Another addition to Zork I is that now you can hear the thief when he finds and takes your discarded items.
It also gives a clearer indication when going through a one-way passage.
The thief seemed more aggressive than in MDL Zork.
Once I had a path to the torch room and back planned out and executed without a hitch, I dropped the extra stuff that I didn’t need back in the living room, and continued to proceed through the game, taking note of anything that changed, and remapping as needed. It was nearly identical to MDL Zork except for the cut sequences, and I won’t repeat my descriptions of the things that didn’t change.
Some further observations on things that did change:
With the deep ravine and rooms beyond gone, there’s no glacier room (good, I can keep my torch forever), and no volcano section.
The region south and east of the round room has had its rooms shuffled around. The Grail Room is removed, the entire area south-east of the engravings cave with the well puzzle, cakes, robot, buttons, and trapped white sphere has been cut out, and in its place the dome room, torch room, temple, Egyptian room, and altar have been moved there, and the altar can be exited downward through a secret passage to the cave passage to Hades.
There’s an alternate solution to getting past the cyclops; he will fall asleep if you feed him the sandwich and then give him the bottle of water. This also worked in Zork, but you need to save the water to get to the top of the well. Now it’s a more viable solution because you don’t need the water for anything else. The ridiculous “Ulysses” solution is still the best one, because it produces a shortcut back to the living room.
In the Engravings Room, reading the engravings doesn’t do anything, or even produce a generic placeholder message. It’s like they cut it to make room and forgot to remove the reference to the engravings.
“Take all” in the altar room leads to a failed attempt at taking “a prayer.”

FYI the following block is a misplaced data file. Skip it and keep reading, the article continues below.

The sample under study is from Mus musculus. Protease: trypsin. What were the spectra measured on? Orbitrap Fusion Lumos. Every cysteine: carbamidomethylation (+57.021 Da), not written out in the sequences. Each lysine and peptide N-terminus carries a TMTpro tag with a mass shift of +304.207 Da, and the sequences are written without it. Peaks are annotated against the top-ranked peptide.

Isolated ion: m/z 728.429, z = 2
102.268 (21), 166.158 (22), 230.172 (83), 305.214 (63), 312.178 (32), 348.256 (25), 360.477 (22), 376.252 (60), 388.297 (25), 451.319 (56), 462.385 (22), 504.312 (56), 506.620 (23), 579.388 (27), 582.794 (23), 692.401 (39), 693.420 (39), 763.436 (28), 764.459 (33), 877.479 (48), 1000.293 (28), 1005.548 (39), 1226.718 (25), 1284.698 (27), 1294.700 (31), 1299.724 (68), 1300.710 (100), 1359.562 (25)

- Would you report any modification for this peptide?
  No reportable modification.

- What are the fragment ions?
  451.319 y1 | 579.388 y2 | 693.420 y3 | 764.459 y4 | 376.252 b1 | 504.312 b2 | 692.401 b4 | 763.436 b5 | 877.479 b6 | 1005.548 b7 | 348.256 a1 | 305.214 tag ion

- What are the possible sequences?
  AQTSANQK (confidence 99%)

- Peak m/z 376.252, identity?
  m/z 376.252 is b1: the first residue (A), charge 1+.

There’s now a “Zork User’s Manual” in the studio:
The Bank of Zork is gone, and good riddance.
The entire coal mine area is re-arranged and made to be almost completely linear.
The “squeaky room” and “bat room,” formerly a branching path off the mine entrance, have been moved in between the mine entrance and the maze, forcing you to go through the bat room to reach or exit the mine maze (possibly meaning you are screwed if you enter without garlic). The rooms in between the north reservoir and the mine entrance have just had their passages shuffled for better orthogonality.
Old mine entrance:
New mine entrance:
The mine area is also re-arranged for linearity. Just as the bat room was promoted from a branch to a segment on the critical path, so have the smelly room and explosive gas room been moved, meaning the torch can’t be brought into the coal mine maze.
As for the coal mine maze, it too is linear, and only has four rooms, but the passages between them twist and turn, and the room descriptions give no indication on where the exits are, nor any details to distinguish one room here from another. There is still some fumbling around required.
The area right after the maze, which was mostly linear anyway, just looks like it’s been rotated clockwise 45 degrees, and the passageways fit more orthogonally for it. The layout, items, and puzzles are the same as before, except for the useless guano, which is gone.
The big piece of timber is still in the coal mine, but you can’t tie the rope to it to lower yourself down the slide any more. It’s just a big useless item now. The slide area and sooty room are gone, and all the slide is used for now is as another route back to the cellar.
The matchbook still has its plug inside, but all references to MIT are changed to GUE Tech, and the “send for a free brochure” line is excised. And “send for brochure” doesn’t do anything now.
There is no longer a broken stick at the base of FCD#3. Instead, a golden scepter (with a sharp tapered end) is hidden inside the gold coffin in the Egyptian room. It serves the same purpose; expanding the rainbow bridge, summoning the pot of gold, and puncturing the boat with its sharp end if you try to get in while carrying it.
Since the Egyptian room is moved, you can’t carry the golden coffin through the drained reservoir and down the slide. Instead you’re supposed to go to the nearby altar and pray. That’s another awful puzzle with a solution I only remembered because of how awful it was.
After inflating the boat, Zork I immediately tells you about the tan label inside it, which gives instructions on how to board and launch the boat. This is nice, because with MDL Zork, I had to first go through the frustration of trying to guess those words, and it only told me about the label AFTER boarding and launching the boat.
The boat now goes downstream only by WAITing. You can no longer speed it up by typing D.
The shores of the frigid river have swapped sides. White Cliffs Beach is now on the west side near the GUE, and the Sandy Beach with the buried treasure is on the east side. The rocky shore, small cave, and ancient chasm connected to the loud room are gone, and the shovel has been moved to the sandy beach right next to the room where you need it. The buried treasure there is now a scarab instead of a statue. And the guano from the rocky cave is nowhere.